In developing new framework for the national curriculum, it has been reported that ranking of 11-year old pupils in ability bands may be one way of reporting and monitoring progress. This is not a novel idea; schools already have their pupils’ baseline data, which puts them into different ability bands thus giving schools valuable information regarding their pupils’ different starting points. There is nothing wrong with that, to the contrary, this provides a springboard for monitoring personal improvement or setbacks, and is a useful tool for informing intervention where needed. As with any assessment data, it is the purpose for which it is used that is crucial, not its existence, or the fact that pupils are categorised in ‘bands’ according to their ability levels as informed by standardised assessments. Indeed, University of Durham (CEM) assessments can assess attitudes to learning – a key piece of information regarding whether a student’s mind tends to be of a ‘fixed’ or ‘growth’ persuasion.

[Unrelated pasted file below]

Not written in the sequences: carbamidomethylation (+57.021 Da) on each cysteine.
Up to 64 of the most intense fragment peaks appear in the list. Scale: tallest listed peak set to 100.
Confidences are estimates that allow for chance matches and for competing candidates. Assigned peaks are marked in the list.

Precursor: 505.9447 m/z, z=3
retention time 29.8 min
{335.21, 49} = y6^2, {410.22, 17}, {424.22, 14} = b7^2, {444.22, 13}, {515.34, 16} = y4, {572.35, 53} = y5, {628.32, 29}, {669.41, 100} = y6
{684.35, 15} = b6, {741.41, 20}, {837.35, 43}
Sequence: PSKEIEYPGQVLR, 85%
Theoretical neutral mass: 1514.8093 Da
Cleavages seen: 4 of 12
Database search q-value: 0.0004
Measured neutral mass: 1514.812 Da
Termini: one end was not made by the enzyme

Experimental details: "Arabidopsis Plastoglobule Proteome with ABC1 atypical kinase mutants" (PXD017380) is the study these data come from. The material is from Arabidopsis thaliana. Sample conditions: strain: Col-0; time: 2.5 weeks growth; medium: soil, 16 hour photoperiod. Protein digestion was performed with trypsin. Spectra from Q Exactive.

Where educational systems in some countries put greater emphases on effort rather than on ability, for example Singapore, China, Korea, Honk Kong, this works in synergy with the idea of a ‘growth mindset’, where individuals (learners and employees) believe that effort can bring the desired results, and this belief motivates them to succeed in problem solving and building learning capacity for life. However, the British system has always been driven by the notion of ‘ability’ rather than ‘effort’ and this, based on Dweck’s research, I would argue can lead to a ‘fixed’ mindset, which is not in tune with effective personal development or conducive to developing learning sustainability.